I always felt more like girls, like women. Even when I was watching movies or television shows or reading books, the female characters were the ones that I identified with just sort of instinctively. So I knew I was born male, but I certainly was a feminine boy growing up, a gender queer boy, and was harassed and bullied and got a lot of negative attention because of that. I was assumed to be gay from the earliest get go as well, even though it wasn't talked about then in the ‘60s. So – I was called all the names associated with that: sissy, faggot, fairy, all of that.
I didn't feel like I was transsexual. I didn't have that profound sense of body dysphoria that lots of transsexuals report, even though there were things that I wanted to change – so the way I understood that and was able to express that in the '80s was maybe what we would now call gender queer. That term wasn't used then, but I lived in another gender space. I just was living in this third gender space. I didn't see it as on my way to anything. I've been lucky to have people in my life who have been supportive of me and my journey, wherever that would lead me. So it was less about giving me guidance on a specific path and more about people who have said, "Your identity's evolving, and that's a wonderful thing, and we encourage you to explore that and go with that."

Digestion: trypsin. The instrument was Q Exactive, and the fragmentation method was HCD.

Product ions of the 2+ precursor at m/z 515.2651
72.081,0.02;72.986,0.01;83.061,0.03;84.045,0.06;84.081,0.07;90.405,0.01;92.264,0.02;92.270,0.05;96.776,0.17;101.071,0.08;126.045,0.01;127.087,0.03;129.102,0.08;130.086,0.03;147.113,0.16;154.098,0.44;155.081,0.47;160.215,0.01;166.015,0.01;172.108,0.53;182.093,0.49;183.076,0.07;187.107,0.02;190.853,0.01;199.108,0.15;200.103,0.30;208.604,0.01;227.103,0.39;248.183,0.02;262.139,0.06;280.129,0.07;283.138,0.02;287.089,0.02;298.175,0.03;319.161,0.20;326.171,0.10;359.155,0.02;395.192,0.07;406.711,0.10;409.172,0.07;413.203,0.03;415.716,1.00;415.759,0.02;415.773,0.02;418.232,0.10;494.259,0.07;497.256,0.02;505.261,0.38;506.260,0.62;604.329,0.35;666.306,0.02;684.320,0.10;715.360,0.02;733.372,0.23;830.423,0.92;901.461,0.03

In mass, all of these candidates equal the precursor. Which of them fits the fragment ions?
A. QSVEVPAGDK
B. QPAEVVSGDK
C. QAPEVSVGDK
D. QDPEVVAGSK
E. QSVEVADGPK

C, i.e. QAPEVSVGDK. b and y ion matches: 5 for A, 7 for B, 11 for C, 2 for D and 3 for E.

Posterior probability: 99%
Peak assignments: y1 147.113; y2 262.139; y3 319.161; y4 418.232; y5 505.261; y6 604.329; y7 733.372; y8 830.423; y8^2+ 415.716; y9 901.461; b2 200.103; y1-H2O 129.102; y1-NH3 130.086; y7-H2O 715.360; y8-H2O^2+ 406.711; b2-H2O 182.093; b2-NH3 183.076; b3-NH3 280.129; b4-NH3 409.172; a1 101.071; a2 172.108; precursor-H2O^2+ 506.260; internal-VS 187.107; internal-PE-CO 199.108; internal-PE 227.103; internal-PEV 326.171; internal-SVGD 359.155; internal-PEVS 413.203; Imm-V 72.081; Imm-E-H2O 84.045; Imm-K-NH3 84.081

I still see myself as on a journey. When I received an award a few years ago at a conference I said, "In the '60s they called me a sissy. In the '70s they called me a faggot. In the '80s I was a queen, or they called me a queen. In the '90s I was transgender. In the 2000s I was a woman, and now I'm just Grace."